each day's lot great propriety, and in the true anEnough to bear;] Matth. VI. 34. tique sense. See also III. 579. Sufficient unto the day is the evil

Richardson. thereof.

770. Let no man seek &c.] This 766.

di pens'd
monition was not impertinent at a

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Liv'd ignorant of future, so had borrie
My part of evil only, each day's lot

Enough to bear; thofe now, that were dispens’d
The burd'n of many ages, on me light
At once, by my foreknowledge gaining birth
Abortive, to torment me ere their being,
With thought that they muft be. Let no man feek
Henceforth to be foretold what shall befall

771 Him or his childrent ; evil he may be sure, Which neither his foreknowing can prevent, And he the future evil shall no lefs In apprehension than in fubstance feel

775 Grievous to bear : but that care now is past, Man is not whom to warn: those few escap'd Famin and anguish will at last consume

Wand'ring time when the folly of casting na. et tu pereas. Terence. Eun. Homo tivities was still in use. Warburton. neque meo judicio ftultus, et suo 273. Which neither his foreknowing valde sapiens. Cicero De Orătore. can prevent,] Dr. Bentley 777

those few escap'd says that nothing follows as fequel Famin and anguish will at lafi conto neither, and supposes he gave it, fume] Which never his foreknowing can Maxima pars undâ rapitur; quibus prevent.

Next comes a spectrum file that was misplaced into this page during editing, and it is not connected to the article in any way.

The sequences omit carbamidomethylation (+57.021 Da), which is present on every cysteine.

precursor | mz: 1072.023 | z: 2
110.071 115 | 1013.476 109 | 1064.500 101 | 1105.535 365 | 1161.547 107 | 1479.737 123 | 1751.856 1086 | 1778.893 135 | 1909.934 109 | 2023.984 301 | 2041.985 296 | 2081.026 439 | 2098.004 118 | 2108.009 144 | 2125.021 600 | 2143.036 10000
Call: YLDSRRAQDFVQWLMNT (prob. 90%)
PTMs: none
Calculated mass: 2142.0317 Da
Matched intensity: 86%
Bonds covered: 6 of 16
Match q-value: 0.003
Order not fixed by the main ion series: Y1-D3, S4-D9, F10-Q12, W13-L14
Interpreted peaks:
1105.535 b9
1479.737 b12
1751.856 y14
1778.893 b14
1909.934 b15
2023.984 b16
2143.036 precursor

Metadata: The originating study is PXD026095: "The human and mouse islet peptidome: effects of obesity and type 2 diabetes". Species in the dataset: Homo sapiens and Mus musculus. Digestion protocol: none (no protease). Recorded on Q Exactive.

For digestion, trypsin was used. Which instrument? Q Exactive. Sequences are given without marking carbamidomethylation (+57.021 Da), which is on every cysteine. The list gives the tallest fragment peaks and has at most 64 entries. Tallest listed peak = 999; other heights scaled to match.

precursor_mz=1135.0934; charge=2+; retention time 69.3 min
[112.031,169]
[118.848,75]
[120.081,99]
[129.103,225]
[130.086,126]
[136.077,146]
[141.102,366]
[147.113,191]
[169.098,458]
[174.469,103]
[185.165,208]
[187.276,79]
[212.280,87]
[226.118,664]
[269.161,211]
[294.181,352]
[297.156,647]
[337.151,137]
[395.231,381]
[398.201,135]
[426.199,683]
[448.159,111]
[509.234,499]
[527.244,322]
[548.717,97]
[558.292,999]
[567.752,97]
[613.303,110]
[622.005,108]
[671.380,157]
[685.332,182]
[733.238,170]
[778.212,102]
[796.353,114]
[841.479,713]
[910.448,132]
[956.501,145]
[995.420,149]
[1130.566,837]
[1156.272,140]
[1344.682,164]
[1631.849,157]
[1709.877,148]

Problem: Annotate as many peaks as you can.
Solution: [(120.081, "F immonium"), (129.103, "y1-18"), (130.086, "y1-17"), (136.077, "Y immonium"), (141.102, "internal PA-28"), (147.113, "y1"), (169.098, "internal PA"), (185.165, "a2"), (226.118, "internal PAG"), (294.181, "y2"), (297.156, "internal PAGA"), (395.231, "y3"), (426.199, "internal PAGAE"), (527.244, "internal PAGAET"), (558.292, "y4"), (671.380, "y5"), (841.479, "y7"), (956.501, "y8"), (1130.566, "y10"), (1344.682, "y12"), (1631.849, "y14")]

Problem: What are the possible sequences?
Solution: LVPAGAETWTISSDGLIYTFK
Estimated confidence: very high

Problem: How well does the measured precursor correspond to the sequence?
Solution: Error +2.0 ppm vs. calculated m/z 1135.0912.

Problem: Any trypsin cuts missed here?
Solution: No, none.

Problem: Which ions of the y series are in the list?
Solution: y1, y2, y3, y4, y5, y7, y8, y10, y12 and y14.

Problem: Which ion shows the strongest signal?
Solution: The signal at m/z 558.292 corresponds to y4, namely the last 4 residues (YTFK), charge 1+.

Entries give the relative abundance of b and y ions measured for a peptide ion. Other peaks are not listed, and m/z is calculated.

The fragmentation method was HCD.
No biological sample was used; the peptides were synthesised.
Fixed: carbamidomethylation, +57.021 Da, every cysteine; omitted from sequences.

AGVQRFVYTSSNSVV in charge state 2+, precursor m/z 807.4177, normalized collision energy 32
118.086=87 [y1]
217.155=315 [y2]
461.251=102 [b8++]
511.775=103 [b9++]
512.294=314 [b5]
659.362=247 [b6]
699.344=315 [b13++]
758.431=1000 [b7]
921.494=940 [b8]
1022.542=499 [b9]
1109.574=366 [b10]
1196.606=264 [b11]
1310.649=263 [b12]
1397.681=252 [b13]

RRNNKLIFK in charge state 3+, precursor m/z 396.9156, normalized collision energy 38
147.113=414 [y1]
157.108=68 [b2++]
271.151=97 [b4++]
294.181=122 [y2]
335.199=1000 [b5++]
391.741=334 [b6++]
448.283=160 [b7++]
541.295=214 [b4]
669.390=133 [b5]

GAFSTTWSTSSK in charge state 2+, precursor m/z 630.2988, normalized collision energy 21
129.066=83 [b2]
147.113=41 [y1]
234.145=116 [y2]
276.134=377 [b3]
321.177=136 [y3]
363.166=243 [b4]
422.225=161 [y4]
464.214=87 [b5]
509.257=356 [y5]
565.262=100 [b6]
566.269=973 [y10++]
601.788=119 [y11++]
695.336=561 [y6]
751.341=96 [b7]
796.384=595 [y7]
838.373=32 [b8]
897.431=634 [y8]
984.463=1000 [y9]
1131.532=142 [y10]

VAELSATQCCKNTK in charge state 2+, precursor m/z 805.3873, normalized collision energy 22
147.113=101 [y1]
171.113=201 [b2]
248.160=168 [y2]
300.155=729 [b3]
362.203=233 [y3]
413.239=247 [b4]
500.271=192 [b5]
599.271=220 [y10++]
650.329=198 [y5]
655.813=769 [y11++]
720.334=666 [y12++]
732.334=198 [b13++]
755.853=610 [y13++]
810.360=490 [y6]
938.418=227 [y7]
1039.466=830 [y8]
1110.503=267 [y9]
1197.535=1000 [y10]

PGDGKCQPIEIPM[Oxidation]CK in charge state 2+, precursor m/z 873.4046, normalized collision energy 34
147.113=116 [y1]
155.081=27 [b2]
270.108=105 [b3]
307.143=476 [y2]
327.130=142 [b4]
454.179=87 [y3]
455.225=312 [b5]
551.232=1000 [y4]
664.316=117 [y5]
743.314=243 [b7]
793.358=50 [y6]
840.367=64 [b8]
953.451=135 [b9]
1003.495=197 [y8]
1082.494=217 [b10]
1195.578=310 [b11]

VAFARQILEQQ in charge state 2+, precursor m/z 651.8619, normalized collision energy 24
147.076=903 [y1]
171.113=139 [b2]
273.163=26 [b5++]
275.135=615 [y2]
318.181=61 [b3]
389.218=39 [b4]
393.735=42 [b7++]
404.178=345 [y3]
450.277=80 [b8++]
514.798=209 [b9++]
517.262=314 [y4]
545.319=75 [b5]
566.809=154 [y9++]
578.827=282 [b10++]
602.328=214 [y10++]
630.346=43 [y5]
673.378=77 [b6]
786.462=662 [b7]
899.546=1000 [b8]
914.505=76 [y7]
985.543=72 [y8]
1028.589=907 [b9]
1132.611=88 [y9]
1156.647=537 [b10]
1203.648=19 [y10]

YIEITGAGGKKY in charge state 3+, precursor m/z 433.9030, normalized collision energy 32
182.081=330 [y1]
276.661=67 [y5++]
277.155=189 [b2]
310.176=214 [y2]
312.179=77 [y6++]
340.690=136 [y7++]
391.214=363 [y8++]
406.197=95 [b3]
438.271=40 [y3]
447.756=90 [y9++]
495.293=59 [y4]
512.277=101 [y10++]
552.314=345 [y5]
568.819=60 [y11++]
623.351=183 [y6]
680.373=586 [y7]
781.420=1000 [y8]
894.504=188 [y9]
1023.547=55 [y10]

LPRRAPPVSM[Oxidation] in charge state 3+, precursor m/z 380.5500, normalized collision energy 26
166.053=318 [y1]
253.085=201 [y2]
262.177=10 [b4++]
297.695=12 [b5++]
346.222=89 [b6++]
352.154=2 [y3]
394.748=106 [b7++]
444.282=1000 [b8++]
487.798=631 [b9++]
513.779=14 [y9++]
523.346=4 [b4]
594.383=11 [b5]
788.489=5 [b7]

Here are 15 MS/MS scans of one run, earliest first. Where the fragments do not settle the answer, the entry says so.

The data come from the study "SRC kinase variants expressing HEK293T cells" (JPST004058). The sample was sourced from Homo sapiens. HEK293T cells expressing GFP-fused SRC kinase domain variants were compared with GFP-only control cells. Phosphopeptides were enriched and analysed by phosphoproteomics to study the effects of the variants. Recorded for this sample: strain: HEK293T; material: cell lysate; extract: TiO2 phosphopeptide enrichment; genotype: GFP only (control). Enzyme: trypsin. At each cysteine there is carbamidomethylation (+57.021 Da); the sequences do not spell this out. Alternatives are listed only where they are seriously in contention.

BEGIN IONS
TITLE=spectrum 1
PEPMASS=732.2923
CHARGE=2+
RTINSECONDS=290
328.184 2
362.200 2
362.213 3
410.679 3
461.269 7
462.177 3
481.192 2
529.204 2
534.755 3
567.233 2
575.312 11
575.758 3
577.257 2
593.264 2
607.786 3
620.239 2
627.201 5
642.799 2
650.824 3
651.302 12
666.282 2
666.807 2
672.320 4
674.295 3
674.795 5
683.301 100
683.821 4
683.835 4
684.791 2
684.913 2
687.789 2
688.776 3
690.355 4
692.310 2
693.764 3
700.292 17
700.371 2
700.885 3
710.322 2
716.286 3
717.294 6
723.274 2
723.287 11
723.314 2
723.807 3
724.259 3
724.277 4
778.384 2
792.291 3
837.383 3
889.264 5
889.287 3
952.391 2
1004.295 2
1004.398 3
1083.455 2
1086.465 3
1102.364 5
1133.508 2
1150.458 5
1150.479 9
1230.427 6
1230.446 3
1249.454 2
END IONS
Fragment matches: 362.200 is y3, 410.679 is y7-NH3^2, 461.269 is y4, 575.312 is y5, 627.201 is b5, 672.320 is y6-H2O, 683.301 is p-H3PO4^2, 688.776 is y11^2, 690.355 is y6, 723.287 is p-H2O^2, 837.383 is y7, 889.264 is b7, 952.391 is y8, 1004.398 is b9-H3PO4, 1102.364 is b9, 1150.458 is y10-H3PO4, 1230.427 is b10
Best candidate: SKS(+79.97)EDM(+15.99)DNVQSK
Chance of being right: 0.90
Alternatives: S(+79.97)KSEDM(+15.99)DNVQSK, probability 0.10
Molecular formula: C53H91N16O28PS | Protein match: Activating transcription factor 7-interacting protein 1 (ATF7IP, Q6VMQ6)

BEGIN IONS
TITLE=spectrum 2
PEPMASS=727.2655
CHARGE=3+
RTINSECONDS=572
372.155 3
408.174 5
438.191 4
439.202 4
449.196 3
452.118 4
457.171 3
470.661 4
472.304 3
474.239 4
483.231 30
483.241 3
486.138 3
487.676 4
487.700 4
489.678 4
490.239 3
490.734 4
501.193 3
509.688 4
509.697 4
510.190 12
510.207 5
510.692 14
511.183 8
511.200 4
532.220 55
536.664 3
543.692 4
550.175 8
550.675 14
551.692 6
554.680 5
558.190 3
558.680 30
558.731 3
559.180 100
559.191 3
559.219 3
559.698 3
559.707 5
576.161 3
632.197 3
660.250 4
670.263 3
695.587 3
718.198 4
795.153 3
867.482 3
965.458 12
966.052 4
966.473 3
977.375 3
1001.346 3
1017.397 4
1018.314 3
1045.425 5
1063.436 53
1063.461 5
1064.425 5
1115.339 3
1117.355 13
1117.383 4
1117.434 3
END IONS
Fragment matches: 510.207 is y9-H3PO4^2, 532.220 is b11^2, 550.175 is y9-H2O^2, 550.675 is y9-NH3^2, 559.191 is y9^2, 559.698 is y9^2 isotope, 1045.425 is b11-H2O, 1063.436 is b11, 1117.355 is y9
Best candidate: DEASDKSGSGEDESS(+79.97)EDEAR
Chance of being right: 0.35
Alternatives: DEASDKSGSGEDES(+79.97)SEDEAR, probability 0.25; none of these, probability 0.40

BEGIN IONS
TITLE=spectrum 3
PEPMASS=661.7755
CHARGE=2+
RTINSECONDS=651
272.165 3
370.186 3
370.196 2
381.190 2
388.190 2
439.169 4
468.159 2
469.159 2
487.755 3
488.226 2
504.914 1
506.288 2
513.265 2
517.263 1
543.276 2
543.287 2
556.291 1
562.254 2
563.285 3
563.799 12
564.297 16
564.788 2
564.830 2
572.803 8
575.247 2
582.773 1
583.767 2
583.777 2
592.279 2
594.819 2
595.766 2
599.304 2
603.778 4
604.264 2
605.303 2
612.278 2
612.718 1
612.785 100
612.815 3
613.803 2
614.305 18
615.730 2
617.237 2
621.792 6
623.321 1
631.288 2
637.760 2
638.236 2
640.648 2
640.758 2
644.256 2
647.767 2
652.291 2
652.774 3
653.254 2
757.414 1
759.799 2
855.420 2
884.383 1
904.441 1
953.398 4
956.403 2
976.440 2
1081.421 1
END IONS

unda pepercit,

Illos longa domant inopi jejunia But neither is not always follow'd by


Ovid. Met. I. 311. hor, but sometimes by and; and I wonder the Doctor should object to The most of mortals perish in the this manner of speaking, when it is flood, so frequent and so elegant in Latin. The small remainder dies for want Vide quid agas, ne neque illi profis, of food. Dryden.

798. Shalt

Wand’ring that watry defert: I had hope
When violence was ceas'd, and war on earth, 780
All would have then gone well, peace would have

With length of happy days the race of man;
But I was far deceiv'd; for now I see
Peace to corrupt no less than war to waste.
How comes it thus ? unfold, celestial Guide, 785
And whether here the race of man will end.

Towhom thus Michael. Those whom last thou saw'st In triumph and luxurious wealth, are they First seen in acts of prowess eminent And great exploits, but of true virtue void;

790 Who having spilt much blood, and done much waste Subduing nations, and achiev'd thereby Fame in the world, high titles, and rich prey, Shall change their course to pleasure, ease, and sloth, Surfeit, and lust, till wantonness and pride

795 Raise out of friendship hostile deeds in peace. The conquer'd also, and inslav'd by war Shall with their freedom lost all virtue lose


799. Shall with their freedom loft where shows his love of liberty, and all virtue lose] Milton every here he observes very rightly that